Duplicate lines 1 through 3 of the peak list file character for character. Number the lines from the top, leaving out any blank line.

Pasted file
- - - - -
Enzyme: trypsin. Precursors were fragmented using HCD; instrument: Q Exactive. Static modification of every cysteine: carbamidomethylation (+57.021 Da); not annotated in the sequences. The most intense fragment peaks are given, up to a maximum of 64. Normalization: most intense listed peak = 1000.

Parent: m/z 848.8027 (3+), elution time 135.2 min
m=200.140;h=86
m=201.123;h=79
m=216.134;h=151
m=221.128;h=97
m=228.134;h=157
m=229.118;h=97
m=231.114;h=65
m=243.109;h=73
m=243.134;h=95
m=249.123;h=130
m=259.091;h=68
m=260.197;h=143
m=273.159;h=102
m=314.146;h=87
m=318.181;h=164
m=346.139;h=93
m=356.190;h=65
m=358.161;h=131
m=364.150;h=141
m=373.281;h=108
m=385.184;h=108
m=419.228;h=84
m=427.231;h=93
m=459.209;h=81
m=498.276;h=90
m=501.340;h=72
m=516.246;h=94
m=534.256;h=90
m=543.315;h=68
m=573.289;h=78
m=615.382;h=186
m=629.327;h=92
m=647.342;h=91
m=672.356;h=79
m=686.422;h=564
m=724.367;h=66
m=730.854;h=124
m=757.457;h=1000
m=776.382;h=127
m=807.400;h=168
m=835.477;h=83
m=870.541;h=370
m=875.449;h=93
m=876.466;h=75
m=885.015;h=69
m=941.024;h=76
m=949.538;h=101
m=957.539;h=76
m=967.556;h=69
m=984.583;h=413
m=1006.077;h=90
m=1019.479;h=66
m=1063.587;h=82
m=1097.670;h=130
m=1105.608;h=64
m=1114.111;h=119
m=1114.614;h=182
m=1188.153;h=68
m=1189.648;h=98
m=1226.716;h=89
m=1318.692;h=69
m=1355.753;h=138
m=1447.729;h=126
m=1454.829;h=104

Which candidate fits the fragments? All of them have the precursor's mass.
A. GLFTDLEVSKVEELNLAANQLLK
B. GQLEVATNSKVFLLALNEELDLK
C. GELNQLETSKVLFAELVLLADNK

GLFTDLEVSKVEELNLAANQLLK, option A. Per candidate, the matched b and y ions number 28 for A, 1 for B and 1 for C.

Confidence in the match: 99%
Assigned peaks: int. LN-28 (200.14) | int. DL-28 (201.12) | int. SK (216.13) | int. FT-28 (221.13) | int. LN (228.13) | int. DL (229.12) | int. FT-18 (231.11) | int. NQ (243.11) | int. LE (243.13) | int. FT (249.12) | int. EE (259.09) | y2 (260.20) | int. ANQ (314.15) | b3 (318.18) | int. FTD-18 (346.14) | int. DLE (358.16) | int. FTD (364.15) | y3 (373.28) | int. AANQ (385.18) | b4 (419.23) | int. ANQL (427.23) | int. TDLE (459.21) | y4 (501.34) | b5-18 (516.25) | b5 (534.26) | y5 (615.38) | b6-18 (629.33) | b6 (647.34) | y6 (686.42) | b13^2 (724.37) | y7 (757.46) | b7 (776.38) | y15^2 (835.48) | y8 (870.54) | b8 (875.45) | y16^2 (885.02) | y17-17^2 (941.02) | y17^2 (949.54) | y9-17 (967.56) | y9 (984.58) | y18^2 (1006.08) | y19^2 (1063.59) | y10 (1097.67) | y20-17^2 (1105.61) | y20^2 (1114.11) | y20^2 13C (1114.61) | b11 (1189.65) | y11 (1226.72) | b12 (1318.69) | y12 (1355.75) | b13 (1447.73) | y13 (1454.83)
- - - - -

Enzyme: trypsin. Precursors were fragmented using HCD; instrument: Q Exactive. Static modification of every cysteine: carbamidomethylation (+57.021 Da); not annotated in the sequences. The most intense fragment peaks are given, up to a maximum of 64. Normalization: most intense listed peak = 1000.

Parent: m/z 848.8027 (3+), elution time 135.2 min
m=200.140;h=86